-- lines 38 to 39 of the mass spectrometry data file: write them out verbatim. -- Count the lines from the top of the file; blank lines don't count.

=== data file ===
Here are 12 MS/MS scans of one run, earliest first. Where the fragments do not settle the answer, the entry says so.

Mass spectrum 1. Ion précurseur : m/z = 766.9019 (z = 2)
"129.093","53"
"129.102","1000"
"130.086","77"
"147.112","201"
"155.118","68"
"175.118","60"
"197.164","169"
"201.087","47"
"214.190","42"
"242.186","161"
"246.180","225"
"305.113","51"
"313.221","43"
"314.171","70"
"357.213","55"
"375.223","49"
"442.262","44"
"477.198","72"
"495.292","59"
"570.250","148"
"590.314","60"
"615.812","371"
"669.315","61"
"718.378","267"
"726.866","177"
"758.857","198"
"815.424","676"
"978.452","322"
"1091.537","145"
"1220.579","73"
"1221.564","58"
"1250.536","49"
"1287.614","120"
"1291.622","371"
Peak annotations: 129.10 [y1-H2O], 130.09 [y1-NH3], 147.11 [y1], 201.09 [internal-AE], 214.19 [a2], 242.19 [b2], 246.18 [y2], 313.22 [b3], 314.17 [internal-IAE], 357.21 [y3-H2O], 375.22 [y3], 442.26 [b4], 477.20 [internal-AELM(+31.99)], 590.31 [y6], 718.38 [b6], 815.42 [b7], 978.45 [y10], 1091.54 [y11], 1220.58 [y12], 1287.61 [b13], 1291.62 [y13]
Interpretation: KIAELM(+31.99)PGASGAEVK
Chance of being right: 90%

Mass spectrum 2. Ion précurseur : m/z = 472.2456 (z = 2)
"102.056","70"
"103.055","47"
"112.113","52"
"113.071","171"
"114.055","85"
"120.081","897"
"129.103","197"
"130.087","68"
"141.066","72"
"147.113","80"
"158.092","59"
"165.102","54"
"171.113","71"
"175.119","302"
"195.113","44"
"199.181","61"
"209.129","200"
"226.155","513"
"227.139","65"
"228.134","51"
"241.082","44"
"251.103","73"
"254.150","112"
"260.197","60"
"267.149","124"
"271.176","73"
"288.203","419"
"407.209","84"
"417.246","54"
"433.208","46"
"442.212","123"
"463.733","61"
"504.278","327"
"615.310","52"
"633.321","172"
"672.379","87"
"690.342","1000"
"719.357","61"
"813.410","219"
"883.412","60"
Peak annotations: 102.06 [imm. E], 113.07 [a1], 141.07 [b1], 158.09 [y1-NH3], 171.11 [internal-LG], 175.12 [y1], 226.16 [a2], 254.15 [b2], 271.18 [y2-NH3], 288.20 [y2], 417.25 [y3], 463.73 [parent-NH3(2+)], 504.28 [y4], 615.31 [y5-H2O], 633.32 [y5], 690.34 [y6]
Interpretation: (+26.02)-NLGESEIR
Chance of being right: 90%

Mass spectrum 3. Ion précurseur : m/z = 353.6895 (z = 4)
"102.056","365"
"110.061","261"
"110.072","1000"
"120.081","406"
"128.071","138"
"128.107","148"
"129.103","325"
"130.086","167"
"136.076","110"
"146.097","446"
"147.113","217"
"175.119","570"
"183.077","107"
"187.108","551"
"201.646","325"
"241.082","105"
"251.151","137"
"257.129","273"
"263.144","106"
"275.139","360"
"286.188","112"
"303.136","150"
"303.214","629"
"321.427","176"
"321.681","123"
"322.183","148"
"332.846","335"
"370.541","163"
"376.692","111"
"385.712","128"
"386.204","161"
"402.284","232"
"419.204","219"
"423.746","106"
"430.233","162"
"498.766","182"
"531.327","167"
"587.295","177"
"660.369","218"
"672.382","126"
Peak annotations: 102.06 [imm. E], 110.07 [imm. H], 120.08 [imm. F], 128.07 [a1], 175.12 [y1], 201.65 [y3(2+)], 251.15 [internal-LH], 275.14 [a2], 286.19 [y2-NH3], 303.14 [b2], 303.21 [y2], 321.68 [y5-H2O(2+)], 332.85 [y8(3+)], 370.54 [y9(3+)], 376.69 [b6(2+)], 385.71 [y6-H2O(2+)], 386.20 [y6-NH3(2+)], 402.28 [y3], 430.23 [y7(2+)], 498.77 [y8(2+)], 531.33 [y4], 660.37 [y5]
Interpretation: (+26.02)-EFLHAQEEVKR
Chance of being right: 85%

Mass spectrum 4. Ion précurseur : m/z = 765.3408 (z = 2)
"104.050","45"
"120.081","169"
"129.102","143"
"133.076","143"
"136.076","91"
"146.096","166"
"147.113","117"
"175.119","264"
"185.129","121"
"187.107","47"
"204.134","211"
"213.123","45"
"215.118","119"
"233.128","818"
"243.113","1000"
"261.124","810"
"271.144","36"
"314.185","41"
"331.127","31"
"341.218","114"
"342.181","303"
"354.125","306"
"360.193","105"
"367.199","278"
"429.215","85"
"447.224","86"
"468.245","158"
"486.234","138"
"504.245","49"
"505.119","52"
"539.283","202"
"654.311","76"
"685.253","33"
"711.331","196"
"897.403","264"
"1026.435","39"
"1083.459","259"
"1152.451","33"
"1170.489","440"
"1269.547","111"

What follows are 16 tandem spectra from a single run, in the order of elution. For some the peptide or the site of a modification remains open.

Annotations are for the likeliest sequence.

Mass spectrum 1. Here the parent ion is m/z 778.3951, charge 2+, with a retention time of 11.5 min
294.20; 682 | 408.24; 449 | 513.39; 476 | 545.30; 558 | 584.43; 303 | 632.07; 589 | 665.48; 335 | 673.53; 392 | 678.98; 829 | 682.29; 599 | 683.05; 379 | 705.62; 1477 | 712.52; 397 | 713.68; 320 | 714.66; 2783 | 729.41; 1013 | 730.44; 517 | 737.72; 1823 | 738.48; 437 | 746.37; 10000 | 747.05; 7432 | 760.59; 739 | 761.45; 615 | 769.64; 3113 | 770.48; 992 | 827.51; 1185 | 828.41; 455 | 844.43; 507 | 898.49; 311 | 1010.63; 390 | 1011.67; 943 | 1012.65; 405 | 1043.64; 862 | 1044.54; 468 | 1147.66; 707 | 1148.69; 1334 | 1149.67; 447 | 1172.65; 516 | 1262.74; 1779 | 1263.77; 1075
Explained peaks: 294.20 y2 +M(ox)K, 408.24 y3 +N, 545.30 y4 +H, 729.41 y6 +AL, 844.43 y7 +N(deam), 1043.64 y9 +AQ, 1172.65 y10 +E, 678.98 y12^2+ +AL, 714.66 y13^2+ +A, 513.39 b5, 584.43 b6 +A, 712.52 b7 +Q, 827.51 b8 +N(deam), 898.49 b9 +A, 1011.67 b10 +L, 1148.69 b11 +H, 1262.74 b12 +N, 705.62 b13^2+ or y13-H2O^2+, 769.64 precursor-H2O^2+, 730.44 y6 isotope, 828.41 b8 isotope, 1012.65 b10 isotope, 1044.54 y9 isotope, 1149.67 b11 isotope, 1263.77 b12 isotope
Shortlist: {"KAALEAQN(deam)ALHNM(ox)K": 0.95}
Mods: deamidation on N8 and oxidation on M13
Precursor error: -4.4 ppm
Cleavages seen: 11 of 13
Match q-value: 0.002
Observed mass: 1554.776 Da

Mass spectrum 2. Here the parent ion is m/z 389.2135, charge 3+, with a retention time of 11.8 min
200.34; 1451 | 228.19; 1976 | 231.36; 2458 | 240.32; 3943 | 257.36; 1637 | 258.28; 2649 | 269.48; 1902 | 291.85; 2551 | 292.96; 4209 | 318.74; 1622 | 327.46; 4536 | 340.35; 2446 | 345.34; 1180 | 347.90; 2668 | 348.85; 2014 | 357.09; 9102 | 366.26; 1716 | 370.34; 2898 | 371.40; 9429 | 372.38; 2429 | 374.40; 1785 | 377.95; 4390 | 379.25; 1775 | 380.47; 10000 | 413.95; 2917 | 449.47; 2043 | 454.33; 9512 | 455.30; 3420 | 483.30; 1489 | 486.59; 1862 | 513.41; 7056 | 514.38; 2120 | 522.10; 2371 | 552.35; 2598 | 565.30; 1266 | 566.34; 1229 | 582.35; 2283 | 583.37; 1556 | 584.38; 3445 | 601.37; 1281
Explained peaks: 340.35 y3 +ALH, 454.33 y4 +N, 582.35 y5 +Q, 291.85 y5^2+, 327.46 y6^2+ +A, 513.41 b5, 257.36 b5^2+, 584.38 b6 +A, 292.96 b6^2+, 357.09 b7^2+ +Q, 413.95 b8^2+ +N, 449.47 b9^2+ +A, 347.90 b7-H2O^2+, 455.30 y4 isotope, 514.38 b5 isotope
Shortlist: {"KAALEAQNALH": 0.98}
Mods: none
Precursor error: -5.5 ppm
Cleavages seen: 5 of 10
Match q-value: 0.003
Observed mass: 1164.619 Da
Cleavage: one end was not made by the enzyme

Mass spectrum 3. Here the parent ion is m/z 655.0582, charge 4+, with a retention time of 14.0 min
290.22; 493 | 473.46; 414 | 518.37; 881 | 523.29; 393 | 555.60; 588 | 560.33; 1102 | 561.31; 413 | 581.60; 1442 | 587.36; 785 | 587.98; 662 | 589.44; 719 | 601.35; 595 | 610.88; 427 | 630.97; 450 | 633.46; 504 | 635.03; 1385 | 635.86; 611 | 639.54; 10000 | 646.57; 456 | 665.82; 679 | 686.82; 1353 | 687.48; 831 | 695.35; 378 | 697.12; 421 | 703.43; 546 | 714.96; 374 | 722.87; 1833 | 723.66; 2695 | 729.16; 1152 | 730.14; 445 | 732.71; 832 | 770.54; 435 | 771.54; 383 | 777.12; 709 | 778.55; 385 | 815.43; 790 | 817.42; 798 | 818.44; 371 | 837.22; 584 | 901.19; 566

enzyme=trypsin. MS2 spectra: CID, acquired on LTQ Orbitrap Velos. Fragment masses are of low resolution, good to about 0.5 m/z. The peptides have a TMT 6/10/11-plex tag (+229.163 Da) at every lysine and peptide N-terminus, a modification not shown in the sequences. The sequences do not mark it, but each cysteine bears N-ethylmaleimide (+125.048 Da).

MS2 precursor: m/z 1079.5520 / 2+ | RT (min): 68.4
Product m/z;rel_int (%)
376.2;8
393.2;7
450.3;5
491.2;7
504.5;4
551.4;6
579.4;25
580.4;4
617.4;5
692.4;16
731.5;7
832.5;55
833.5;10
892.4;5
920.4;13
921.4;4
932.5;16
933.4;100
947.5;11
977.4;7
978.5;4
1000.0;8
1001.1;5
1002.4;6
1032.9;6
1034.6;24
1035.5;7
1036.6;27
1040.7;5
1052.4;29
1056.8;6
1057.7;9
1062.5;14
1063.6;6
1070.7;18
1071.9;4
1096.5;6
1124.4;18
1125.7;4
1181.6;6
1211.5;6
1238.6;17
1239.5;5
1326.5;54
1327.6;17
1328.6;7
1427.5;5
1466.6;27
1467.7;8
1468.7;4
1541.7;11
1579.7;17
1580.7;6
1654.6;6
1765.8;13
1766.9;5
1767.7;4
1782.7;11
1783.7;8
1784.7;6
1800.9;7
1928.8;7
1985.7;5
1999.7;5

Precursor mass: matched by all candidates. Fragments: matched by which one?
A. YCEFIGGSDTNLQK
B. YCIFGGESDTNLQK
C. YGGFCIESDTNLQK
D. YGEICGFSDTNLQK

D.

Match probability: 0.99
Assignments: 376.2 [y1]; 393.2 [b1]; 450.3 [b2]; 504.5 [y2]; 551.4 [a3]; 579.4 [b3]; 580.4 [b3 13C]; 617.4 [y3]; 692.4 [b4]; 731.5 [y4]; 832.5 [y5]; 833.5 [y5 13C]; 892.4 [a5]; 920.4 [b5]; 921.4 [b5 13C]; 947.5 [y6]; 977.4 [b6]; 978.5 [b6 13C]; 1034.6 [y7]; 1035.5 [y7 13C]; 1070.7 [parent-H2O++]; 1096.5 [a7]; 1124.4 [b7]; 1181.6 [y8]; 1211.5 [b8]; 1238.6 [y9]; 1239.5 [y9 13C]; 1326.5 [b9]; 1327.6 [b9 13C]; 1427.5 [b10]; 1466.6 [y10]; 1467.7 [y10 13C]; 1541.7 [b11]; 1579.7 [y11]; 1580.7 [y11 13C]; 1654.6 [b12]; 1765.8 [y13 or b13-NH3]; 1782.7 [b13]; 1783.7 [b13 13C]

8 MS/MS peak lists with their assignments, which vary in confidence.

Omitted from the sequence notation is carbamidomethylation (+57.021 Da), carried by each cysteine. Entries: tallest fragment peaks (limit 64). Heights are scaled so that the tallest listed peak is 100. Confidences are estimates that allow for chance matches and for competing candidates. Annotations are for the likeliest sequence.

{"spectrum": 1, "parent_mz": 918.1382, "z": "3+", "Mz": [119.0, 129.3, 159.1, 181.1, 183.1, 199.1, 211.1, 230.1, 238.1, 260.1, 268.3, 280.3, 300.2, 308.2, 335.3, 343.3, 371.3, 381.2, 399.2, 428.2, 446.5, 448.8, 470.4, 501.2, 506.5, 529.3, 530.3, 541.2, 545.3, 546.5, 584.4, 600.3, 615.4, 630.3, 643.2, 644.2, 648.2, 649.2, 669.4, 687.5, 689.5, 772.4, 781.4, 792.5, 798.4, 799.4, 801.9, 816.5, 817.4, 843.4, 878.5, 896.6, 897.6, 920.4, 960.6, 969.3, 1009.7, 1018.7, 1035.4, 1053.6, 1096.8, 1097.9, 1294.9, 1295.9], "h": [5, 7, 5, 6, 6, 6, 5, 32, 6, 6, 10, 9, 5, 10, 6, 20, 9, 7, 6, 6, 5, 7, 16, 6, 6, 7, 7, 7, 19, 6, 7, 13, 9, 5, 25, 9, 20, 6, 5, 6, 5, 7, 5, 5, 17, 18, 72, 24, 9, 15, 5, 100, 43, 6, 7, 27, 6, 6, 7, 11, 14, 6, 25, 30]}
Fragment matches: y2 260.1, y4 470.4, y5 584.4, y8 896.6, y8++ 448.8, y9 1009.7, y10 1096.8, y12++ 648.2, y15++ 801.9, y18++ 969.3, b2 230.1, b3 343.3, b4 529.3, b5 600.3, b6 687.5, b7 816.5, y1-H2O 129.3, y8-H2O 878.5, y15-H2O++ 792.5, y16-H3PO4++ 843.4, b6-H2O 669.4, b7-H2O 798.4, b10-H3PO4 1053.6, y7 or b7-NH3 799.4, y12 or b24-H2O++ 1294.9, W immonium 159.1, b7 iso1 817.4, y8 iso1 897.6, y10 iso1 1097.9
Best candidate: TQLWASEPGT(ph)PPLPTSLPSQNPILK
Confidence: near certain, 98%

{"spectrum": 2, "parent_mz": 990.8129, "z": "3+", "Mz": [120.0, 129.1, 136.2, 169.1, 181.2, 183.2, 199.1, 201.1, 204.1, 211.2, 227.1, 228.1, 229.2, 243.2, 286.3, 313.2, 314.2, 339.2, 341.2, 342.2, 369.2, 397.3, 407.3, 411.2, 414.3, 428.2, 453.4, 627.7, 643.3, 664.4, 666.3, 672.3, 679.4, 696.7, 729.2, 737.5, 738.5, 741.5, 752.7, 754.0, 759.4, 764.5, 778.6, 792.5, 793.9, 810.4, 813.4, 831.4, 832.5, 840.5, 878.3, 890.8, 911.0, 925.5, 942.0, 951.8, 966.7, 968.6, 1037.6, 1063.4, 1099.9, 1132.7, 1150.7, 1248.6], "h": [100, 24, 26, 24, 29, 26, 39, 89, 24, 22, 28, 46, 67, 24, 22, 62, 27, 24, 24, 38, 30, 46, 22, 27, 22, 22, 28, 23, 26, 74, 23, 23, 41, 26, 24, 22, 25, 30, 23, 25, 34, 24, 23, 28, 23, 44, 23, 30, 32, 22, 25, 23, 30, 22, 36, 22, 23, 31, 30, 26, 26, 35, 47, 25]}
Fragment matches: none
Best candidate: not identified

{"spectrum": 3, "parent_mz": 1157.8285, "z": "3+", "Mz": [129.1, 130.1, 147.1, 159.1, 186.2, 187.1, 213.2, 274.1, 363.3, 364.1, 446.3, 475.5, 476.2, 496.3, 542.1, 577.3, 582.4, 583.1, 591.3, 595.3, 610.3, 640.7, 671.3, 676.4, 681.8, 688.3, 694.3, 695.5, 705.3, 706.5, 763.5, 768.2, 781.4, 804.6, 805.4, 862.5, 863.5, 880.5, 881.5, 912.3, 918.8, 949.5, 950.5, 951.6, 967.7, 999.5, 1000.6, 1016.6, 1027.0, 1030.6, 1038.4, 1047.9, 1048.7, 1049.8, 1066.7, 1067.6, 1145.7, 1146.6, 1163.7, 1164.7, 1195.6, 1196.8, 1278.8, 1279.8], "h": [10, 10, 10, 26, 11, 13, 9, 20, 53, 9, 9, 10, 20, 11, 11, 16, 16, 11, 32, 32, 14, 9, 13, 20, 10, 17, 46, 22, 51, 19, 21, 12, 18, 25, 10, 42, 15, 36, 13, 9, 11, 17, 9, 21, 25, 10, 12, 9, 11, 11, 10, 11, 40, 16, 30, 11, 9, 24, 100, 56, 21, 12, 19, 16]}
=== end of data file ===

Interpretation: KIAELM(+31.99)PGASGAEVK
Chance of being right: 90%